       
                   
   
                  
           
               

17
Unauthenticated
Download Date | 4/13/18 12:08 AM
     ProofCheck     
     DE GRUYTER
         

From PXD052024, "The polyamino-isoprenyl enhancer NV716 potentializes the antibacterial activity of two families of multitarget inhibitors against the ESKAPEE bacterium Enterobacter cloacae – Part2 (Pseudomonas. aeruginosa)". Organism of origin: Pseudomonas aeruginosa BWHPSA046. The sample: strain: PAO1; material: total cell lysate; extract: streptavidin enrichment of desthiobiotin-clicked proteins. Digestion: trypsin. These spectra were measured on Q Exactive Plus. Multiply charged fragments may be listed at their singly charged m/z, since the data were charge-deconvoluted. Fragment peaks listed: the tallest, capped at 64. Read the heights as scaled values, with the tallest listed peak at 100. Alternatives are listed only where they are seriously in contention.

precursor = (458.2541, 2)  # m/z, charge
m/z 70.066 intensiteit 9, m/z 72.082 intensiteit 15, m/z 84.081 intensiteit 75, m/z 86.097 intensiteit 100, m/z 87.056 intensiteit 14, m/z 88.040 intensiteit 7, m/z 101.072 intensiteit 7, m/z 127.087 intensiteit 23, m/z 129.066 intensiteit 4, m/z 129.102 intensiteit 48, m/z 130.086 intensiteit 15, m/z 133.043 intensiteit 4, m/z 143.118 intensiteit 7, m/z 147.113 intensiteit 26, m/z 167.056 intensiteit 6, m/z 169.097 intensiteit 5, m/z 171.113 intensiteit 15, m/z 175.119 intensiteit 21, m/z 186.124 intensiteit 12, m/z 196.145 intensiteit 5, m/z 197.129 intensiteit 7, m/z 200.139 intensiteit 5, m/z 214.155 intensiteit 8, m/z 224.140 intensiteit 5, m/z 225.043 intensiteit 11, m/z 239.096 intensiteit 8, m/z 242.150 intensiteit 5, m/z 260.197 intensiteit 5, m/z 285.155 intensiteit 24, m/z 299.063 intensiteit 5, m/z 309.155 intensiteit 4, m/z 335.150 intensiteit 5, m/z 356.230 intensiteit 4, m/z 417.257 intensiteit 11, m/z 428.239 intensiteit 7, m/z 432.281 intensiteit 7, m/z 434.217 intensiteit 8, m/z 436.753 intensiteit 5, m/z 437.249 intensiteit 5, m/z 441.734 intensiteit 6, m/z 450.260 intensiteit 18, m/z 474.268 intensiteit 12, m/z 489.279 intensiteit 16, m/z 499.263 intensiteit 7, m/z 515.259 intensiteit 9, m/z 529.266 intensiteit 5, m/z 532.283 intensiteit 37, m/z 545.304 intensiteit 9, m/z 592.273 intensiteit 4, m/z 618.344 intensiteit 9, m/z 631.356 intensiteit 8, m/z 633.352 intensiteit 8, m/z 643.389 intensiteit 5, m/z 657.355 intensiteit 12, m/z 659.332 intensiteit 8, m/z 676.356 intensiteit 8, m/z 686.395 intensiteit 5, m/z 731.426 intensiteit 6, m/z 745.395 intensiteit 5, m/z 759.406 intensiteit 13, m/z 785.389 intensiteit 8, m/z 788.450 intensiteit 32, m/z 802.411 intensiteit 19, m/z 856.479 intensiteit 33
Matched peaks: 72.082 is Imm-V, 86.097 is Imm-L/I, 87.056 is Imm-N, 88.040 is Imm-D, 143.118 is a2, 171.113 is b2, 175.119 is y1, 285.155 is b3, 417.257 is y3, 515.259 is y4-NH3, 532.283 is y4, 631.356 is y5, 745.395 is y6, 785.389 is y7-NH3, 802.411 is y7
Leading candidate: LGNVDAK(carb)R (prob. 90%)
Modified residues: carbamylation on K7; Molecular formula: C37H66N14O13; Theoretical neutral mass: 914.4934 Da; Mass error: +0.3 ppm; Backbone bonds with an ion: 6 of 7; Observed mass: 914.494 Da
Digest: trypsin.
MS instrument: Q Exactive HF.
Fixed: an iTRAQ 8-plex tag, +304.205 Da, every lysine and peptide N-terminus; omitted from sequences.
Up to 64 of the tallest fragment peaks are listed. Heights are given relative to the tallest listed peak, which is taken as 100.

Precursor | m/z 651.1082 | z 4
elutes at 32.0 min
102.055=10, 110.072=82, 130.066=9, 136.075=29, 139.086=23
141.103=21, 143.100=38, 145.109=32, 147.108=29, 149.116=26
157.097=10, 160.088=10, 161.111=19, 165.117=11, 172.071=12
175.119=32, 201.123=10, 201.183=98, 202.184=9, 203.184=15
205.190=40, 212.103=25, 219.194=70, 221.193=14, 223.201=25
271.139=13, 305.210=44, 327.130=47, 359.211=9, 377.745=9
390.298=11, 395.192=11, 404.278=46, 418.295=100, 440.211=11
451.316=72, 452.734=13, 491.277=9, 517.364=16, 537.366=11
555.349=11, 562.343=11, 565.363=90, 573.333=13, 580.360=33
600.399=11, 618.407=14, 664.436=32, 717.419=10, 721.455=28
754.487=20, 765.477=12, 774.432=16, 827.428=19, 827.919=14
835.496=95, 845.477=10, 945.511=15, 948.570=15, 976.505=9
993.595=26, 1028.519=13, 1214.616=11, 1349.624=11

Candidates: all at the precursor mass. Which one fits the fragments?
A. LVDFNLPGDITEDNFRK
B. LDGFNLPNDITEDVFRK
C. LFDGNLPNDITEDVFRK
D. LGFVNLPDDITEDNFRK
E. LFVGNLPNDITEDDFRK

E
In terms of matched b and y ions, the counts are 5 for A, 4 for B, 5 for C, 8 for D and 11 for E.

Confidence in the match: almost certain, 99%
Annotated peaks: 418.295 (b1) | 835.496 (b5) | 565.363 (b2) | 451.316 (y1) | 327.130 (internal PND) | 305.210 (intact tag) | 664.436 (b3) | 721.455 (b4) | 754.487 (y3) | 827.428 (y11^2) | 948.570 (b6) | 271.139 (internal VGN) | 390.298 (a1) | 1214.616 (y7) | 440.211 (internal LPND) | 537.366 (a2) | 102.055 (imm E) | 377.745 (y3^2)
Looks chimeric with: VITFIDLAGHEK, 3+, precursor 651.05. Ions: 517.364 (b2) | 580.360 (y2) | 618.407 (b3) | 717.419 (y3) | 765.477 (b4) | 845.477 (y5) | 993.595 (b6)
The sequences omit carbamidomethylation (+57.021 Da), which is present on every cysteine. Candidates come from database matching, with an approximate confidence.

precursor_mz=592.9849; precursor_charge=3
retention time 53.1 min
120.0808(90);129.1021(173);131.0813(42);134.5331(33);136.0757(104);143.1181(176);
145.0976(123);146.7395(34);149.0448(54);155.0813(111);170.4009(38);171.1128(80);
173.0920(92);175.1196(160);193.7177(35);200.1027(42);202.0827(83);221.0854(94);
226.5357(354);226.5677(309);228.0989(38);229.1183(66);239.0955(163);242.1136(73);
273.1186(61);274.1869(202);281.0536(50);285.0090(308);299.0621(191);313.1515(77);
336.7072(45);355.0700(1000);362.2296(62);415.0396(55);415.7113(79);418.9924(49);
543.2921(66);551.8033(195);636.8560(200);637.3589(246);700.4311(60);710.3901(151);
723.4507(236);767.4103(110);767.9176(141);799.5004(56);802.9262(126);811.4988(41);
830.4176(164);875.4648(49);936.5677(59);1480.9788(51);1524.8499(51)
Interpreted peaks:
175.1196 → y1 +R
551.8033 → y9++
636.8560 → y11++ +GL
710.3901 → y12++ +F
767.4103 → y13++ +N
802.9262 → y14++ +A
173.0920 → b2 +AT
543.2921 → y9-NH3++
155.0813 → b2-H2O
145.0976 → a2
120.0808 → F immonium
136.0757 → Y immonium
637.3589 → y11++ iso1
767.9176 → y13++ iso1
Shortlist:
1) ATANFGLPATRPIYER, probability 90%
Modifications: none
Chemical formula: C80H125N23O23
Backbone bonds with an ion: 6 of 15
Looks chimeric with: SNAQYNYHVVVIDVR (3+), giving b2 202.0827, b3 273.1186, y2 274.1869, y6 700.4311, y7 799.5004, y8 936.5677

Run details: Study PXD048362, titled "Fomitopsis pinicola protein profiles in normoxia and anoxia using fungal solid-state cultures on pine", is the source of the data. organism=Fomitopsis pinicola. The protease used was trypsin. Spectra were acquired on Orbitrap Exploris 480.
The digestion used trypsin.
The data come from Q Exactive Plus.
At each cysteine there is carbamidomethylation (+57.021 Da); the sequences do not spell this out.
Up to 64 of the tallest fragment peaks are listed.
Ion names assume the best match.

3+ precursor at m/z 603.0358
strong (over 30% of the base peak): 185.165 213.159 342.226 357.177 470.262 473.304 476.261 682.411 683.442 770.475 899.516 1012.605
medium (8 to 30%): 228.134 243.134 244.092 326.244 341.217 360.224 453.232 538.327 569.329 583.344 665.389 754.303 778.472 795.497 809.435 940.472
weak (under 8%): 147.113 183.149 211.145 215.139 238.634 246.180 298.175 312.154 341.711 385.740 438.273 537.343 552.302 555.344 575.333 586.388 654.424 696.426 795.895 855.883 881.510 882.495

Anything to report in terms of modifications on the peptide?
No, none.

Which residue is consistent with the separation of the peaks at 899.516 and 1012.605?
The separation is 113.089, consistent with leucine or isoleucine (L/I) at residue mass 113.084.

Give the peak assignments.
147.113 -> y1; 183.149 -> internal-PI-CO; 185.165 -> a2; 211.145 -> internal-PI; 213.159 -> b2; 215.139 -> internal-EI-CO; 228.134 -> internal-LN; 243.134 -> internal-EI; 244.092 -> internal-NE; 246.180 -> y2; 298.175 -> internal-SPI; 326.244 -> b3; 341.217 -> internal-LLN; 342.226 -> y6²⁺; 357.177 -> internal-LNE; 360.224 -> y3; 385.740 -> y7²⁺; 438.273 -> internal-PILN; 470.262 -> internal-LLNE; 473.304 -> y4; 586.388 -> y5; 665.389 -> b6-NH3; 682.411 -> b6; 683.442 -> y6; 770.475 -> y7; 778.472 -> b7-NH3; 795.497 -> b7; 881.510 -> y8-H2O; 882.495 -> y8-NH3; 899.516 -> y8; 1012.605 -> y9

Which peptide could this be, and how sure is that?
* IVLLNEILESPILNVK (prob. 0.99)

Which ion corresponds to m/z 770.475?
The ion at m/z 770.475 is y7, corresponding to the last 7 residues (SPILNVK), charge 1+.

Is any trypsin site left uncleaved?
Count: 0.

                    
           
                  
 
           
            
                   
                